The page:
Pa. food banks worry about effect of cut in food stamps
HARRISBURG — Food pantry organizers and others who help feed Pennsylvania's hungry are bracing for the effects of reduced federal funding for food stamps, with some wondering how their organizations are going to find the donors or volunteers to fill the gap.
The reduction took effect on Friday. It means a 5 percent drop in the $80 billion-a-year federal program or about $36 less a month for a family of four, down to $632 a month. That will translate to a loss of about 20 meals a month for a family of four, said Joe Arthur of the Central Pennsylvania Food Bank. In Pennsylvania, 1.8 million people receive food stamps.
“People are going to be hurting because of this,” Arthur said. “There's no doubt in my mind that some families are going to be hungrier.”
The reduction is a result of the expiration of a temporary benefit in the 2009 stimulus. U.S. Sen. Bob Casey, a Democrat, is pressing for legislation that would extend the benefit another year. But the debate in Congress is going the other way, with a bill passed by the GOP-controlled House that would cut food stamps an additional $4 billion annually and the Democratic-controlled Senate proposing a cut of one-tenth of that amount.
“It just befuddles me that people can vote down food stamps,” said Sister Sandra Lyons, director of the Bernadine Center in Chester, where dozens of families come for hot meals and foodstuffs from the pantry there.
Lyons, who chairs a Delaware County interfaith network of 12 food pantries, said the groups have been sending letters to members of Congress advocating for food aid, so far without luck.
She, like others, expect more people to come in search of a meal at a time when the recession has left a donor network stretched thin and people in need more than ever.
The cost of food is rising, governments are cutting assistance programs, middle-class families can't donate as much, more people in low-wage jobs can't make ends meet and cost-conscious food manufacturers have less to donate, say food pantry organizers.
As a result, the food pantry system that used to be an emergency network is now a supplemental part of how Americans are fed, especially as food stamp aid is reduced, Arthur said.
“We will appeal to our donors. We will do whatever we can to raise more food and more funding to at least mitigate the effect, but my honest assessment is that ... I just don't think the charitable food network can make it up,” Arthur said.
The cut means a loss of $183 million a year in food subsidies in the state, Arthur said. In 2012, nearly 870,000 Pennsylvania households had an average monthly benefit of $266.
Pastor Rick Crocker, whose Erie City Mission kitchen prepares 400 to 450 meals a day, said he expects higher demand at both the organization's public meal and food pantry mission, and he anticipates that his organization will find a way to meet it.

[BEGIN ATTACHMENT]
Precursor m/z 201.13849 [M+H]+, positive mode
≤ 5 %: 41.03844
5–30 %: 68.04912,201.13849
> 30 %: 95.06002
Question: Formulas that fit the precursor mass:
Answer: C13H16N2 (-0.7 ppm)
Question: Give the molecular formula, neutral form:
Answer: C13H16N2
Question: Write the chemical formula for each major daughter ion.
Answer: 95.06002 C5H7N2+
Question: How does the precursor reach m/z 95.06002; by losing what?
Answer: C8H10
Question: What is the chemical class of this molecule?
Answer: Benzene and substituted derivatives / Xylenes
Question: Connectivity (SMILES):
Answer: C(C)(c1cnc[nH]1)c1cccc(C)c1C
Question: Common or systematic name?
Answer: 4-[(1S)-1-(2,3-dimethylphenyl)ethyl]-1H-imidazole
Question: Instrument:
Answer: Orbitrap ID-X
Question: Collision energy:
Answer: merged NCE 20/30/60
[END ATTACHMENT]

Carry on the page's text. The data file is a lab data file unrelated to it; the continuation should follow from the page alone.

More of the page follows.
“I'm expecting through the generosity and kindness of people who support this ministry that we will be able to do so, even with increased demand,” Crocker said.
Show commenting policy
TribLive commenting policy
You are solely responsible for your comments and by using TribLive.com you agree to our Terms of Service.
We moderate comments. Our goal is to provide substantive commentary for a general readership. By screening submissions, we provide a space where readers can share intelligent and informed commentary that enhances the quality of our news and information.
While most comments will be posted if they are on-topic and not abusive, moderating decisions are subjective. We will make them as carefully and consistently as we can. Because of the volume of reader comments, we cannot review individual moderation decisions with readers.
We value thoughtful comments representing a range of views that make their point quickly and politely. We make an effort to protect discussions from repeated comments either by the same reader or different readers.
We follow the same standards for taste as the daily newspaper. A few things we won't tolerate: personal attacks, obscenity, vulgarity, profanity (including expletives and letters followed by dashes), commercial promotion, impersonations, incoherence, proselytizing and SHOUTING. Don't include URLs to Web sites.
We do not edit comments. They are either approved or deleted. We reserve the right to edit a comment that is quoted or excerpted in an article. In this case, we may fix spelling and punctuation.
We welcome strong opinions and criticism of our work, but we don't want comments to become bogged down with discussions of our policies and we will moderate accordingly.
We appreciate it when readers and people quoted in articles or blog posts point out errors of fact or emphasis and will investigate all assertions. But these suggestions should be sent via e-mail. To avoid distracting other readers, we won't publish comments that suggest a correction. Instead, corrections will be made in a blog post or in an article.
- ‘Racy’ emails could stay hidden under Pennsylvania open records law
- Pennsylvania medical marijuana supporters hold Capitol rally
- Newborn born to Philly woman fatally wounded by stray bullet dies
- Retiring circuit judge, a Carnegie native, ‘helped tutor generations’
- PUC puts off decision on Uber’s bid for state approval
- Development of Flight 93 National Memorial focuses on keeping the story alive for generations to come
- Activist spotlights nation’s food waste with Pa. stop
- Man charged in slaying reported voices, police say
- Troopers hurt while busting alleged drunken driver
- Decline of Pa. police pursuits ‘a step in the right direction’